Some victims also tested positive for the powerful opioid, fentanyl.
The synthetic marijuana may have been laced with fentanyl, officials told WTNH.
Many of the overdoses occurred at the park, New Haven Green.
K2 and fentanyl have been linked to the rising nunmber of overdoses across the country, Katheryn Hawk, an emergency medicine physician and professor at Yale-New Haven Hospital, told CBS.
“The most important point is: When you buy something on the street, you never know what you're going to get,” Hawk said.
Hawk said that while some people recovered from the overdose with the help of naloxone, an opioid reversal drug, others did not.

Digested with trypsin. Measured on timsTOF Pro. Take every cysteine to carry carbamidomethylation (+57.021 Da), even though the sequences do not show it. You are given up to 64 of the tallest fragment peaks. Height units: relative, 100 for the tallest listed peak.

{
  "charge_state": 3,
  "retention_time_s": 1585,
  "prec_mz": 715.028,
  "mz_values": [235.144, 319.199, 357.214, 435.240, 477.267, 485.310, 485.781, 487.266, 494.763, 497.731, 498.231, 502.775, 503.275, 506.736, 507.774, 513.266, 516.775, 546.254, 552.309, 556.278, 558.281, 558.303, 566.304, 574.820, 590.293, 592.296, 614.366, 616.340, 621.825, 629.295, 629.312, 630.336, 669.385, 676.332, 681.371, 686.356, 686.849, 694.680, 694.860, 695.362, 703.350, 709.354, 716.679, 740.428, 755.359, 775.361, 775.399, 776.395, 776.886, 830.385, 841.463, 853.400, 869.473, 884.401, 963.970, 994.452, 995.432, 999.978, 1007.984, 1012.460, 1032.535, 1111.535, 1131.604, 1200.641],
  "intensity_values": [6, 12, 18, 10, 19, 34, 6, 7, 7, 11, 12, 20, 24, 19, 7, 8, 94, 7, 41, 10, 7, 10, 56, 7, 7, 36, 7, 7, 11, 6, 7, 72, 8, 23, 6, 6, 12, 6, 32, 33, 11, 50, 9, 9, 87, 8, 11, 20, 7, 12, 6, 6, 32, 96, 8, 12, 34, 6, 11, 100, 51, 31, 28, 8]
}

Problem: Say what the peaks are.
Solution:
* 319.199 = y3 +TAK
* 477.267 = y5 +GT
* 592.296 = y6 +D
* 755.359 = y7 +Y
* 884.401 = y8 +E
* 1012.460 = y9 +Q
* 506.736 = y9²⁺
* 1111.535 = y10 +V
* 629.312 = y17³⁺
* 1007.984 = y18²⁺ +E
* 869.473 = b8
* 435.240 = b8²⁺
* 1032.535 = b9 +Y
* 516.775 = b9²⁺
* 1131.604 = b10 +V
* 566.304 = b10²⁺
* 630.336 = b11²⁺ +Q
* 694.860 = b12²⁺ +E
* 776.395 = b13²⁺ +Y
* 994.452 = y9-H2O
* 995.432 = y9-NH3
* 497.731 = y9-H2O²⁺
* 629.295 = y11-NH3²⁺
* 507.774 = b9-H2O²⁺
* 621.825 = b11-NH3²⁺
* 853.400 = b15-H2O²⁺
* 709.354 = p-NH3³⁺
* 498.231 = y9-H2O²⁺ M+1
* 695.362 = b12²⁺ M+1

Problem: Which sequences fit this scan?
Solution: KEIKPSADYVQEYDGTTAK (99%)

Three people have been arrested in connection with the overdoses, including a man who may have been giving out free samples of K2, CBS reported.
Connecticut Gov. Dannel P. Malloy said in a release that state health officials are providing additional help to New Haven, and that 50 doses of naloxone have been provided to the city to help restock its supply.
"Today's emergency is deeply troubling and illustrative of the very real and serious threat that illicit street drugs pose to health of individuals," Malloy said.
Dr. Sten Vermund, dean of the Yale School of Public Health, told the New Haven Register that references to K2 as synthetic marijuana can be misleading.
Vermund called “K2” a “big potpourri” of potentially lethal drugs with dangerous side effects.
"There's so much garbage that's being sold and you can call it whatever you want to call it. Even the drug dealers don't know," Vermund said.